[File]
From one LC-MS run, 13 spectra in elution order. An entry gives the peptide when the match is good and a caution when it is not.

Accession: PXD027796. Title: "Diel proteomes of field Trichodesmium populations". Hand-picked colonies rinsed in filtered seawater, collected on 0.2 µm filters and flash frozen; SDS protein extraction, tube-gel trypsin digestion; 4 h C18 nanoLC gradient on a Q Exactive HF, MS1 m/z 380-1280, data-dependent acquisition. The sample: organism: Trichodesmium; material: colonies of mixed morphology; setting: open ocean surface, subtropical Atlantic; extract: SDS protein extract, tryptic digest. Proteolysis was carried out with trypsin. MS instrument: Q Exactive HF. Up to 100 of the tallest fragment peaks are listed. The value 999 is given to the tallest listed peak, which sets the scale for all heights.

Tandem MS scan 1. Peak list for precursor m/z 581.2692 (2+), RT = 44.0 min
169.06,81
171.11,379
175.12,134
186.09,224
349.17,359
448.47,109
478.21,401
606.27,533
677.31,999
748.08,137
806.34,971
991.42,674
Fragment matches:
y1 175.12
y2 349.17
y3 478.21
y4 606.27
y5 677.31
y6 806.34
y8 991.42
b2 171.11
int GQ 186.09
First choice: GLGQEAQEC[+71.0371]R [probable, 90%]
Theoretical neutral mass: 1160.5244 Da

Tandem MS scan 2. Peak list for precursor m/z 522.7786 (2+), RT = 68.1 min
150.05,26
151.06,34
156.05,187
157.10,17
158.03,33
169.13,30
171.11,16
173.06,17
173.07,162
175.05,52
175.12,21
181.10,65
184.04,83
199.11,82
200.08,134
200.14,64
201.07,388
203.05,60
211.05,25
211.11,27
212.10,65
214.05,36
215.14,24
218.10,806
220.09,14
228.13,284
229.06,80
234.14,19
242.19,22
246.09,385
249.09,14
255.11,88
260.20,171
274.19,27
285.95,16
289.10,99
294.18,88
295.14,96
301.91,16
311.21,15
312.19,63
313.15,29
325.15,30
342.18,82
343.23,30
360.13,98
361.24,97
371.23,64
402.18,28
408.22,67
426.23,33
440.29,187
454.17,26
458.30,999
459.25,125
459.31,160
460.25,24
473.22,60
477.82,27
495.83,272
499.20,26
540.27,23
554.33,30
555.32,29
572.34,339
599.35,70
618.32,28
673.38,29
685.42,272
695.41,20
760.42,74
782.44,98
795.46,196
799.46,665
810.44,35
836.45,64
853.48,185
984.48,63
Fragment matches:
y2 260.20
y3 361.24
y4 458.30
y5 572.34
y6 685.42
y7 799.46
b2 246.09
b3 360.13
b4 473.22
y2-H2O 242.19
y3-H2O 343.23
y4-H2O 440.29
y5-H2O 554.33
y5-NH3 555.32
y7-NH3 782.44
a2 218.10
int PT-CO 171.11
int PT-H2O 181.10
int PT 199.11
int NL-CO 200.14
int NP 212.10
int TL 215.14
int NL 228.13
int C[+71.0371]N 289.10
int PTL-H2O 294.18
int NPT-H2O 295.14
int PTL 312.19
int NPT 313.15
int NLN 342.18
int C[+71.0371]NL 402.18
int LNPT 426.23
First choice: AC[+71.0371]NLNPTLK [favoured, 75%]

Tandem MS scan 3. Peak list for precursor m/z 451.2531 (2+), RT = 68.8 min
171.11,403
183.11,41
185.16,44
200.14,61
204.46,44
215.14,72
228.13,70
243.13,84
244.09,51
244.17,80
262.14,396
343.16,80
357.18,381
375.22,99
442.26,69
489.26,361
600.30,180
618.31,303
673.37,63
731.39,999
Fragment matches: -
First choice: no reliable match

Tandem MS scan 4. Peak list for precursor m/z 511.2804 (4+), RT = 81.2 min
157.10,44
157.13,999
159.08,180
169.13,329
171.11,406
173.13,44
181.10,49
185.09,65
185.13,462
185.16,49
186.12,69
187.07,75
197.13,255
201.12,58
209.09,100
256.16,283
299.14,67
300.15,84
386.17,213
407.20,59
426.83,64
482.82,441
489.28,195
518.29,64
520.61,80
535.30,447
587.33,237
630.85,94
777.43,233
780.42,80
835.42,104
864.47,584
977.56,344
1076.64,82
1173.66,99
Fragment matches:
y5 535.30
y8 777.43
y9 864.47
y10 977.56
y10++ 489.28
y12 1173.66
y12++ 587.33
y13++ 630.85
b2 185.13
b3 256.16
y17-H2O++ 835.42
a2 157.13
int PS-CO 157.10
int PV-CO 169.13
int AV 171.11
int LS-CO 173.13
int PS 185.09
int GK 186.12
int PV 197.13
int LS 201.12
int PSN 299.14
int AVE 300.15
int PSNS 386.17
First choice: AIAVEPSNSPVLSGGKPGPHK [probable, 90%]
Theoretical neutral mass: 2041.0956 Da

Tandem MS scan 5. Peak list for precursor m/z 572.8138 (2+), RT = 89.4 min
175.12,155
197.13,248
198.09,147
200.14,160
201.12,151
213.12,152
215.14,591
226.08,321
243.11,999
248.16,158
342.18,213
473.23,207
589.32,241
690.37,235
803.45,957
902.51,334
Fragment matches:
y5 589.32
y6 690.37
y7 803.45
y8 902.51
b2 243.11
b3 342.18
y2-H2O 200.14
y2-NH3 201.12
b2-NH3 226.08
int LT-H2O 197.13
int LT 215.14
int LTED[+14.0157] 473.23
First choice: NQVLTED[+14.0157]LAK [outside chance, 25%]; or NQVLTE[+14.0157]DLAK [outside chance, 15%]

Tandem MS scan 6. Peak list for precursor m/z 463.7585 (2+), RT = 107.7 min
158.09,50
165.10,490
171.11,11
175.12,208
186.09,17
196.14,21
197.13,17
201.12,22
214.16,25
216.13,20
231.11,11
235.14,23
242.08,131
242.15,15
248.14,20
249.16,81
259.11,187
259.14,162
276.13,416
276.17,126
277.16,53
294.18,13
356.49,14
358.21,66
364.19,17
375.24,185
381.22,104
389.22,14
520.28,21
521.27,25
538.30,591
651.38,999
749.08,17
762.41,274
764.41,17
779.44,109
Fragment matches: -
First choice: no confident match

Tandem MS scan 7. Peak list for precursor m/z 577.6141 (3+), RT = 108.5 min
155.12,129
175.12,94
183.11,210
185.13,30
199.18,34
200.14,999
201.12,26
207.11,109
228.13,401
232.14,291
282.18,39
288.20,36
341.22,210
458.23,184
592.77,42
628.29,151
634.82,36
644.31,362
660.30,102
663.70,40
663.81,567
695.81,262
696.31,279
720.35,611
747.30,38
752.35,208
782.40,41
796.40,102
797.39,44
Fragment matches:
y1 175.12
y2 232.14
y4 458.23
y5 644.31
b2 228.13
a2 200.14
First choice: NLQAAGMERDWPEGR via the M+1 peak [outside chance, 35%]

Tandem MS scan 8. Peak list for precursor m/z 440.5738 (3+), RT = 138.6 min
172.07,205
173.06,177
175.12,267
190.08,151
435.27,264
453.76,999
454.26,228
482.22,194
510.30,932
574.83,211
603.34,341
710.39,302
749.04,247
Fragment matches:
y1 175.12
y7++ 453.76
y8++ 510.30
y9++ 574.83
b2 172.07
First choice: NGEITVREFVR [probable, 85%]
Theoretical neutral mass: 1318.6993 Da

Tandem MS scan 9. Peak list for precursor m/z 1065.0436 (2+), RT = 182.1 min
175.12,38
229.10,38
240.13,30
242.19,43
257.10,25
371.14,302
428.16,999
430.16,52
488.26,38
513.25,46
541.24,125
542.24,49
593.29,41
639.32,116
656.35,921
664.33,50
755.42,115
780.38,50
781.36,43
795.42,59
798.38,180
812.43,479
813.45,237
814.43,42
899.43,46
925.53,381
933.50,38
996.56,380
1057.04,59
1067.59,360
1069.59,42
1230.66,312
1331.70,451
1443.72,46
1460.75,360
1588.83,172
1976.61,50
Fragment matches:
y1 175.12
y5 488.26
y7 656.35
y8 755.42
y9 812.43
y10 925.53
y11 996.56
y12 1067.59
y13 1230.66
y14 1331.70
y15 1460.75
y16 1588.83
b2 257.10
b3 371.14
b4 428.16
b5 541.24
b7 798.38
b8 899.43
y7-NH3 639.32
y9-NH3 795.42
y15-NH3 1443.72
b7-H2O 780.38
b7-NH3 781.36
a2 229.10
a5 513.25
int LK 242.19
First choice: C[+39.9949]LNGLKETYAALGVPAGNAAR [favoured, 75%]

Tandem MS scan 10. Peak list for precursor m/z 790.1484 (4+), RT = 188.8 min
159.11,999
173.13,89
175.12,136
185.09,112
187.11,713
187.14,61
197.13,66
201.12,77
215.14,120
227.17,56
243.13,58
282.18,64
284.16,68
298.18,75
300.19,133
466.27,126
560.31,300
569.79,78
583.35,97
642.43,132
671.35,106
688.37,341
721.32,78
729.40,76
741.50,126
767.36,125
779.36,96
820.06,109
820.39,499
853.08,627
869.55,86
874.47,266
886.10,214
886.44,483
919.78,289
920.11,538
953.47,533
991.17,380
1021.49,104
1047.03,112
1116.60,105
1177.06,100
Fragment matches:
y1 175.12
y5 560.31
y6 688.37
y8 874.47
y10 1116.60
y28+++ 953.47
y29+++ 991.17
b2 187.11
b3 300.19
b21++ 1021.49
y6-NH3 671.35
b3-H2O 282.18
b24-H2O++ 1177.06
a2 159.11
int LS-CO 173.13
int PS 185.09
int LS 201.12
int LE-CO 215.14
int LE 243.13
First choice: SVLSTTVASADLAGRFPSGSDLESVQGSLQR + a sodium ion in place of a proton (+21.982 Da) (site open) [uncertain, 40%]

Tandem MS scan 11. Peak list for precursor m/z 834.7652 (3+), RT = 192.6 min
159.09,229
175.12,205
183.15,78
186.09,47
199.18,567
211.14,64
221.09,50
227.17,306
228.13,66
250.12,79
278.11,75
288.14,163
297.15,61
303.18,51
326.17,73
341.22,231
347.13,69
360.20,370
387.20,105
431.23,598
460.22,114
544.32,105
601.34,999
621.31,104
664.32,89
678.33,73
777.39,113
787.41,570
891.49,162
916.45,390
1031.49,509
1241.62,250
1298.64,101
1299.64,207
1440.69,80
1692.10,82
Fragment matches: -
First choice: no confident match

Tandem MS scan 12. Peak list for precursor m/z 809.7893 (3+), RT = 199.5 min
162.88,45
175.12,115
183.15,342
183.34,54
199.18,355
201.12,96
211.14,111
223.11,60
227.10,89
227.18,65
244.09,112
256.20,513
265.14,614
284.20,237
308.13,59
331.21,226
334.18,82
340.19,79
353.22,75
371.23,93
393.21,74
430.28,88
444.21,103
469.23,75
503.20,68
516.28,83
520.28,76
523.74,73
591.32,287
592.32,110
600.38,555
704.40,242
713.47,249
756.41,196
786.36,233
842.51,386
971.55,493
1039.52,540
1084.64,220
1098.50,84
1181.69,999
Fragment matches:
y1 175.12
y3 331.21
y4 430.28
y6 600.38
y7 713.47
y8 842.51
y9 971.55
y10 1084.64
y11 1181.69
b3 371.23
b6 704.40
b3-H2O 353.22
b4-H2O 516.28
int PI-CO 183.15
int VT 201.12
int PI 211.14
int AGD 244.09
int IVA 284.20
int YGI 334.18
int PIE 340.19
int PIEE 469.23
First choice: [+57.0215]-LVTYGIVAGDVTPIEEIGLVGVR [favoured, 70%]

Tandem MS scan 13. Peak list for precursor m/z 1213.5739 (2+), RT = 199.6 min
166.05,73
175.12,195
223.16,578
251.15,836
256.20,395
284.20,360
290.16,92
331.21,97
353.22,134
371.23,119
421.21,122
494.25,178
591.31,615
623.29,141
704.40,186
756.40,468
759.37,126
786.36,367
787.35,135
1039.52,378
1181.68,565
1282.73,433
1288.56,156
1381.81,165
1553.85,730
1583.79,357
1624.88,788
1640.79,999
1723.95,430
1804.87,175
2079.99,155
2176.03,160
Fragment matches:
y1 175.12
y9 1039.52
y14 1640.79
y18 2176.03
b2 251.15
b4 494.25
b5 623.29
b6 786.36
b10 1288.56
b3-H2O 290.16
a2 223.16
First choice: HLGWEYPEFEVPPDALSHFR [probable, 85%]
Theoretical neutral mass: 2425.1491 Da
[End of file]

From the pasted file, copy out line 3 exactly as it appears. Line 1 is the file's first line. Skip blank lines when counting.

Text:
Tandem MS scan 1. Peak list for precursor m/z 581.2692 (2+), RT = 44.0 min